Puns are verbal riffs, and if I didn’t already think MIDRIFF was a great word, I’d certainly think it is in this puzzle, appearing as it does down the backbone of the grid. Besides, I wouldn’t be surprised if there’s such a thing as a MIDRIFF in musical notation. In any case, riff does have a musical connotation.
Three of the four long downs—SENATES, ARMADAS, STYLETS (all plurals, you’ll notice)—have strong Latin roots. SLANTED is the odd one out here. Speaking of that location, it’s the part of the puzzle that I completed last. The trouble was with 20-across [Rid of impurity], which I figured was past tense, first filling in CLEARED, much later modifying it to CLEANED, and finally—when the crossings simply would not coöperate at all—realizing there was no clever misdirection of tense predicated on “rid,” and that the answer is CLEANSE.
- 32a/35a: What a nice, higher-eddy way to clue the evisceratingly blah words THE and DEAD by presenting them in sequence and referencing the [ … James Joyce novella from “Dubliners”]!
- The consecutive appearance of NAIF and YAHOO is also scintillating, at least mildly so. Can something be said to be “mildly scintillating”?
- 57a [Verb associated with Neville Chamberlain] APPEASE. He’ll never live that down, poor guy.
- 8d [“Fitzcarraldo” director] Werner HERZOG. Great movie, but I adore even more the earlier Herzog/Kinski South American film/debacle Aguirre, der Zorn Gottes. Don’t miss the documentary My Best Fiend. You read that right.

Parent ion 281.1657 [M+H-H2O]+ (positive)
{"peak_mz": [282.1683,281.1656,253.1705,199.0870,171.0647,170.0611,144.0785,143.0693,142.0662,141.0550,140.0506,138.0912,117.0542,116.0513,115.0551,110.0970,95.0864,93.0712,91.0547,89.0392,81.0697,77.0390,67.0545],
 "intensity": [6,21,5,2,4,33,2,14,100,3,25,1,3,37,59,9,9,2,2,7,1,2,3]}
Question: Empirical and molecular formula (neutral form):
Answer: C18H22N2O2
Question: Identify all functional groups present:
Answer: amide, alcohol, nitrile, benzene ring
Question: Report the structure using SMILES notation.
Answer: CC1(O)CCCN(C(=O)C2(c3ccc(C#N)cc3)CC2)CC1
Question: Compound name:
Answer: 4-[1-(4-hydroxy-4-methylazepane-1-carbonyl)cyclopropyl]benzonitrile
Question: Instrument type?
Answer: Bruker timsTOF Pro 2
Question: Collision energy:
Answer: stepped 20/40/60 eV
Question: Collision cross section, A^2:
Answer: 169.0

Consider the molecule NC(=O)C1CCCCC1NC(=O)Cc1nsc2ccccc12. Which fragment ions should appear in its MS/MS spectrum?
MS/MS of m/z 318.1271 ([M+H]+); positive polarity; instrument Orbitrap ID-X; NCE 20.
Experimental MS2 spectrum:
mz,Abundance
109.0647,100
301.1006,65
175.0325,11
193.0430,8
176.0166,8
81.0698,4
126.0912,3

- Low CAP Quotient™ makes for a non-ruffling solve overall.
Good, enjoyable puzzle, despite musical terminology being not 100% my bag.
Gabriel Stone’s Wall Street Journal crossword, “Chance of Showers” — pannonica’s write-up
The chance is 100% that RAIN will show, if the fill is a long across theme answer.
- 23a. [“Push ’em back! Push ’em back! Way back!”?] FOOTBALL REF(RAIN).
- 39a. [Imposter pretending to be from Manama?] BAH(RAIN) HUMBUG.
- 49a. [Parts of transportation for passengers and their autos?] CART(RAIN) WHEELS. Both clue and answer are strained. Speaking of which,
- 63a. [Cops huffing and puffing during a chase?] POLICE ST(RAIN)ING, which is not strained at all. Such is the quality of mercy.
- 81a. [Like a jumbo egghead?] B(RAIN)Y AND LARGE.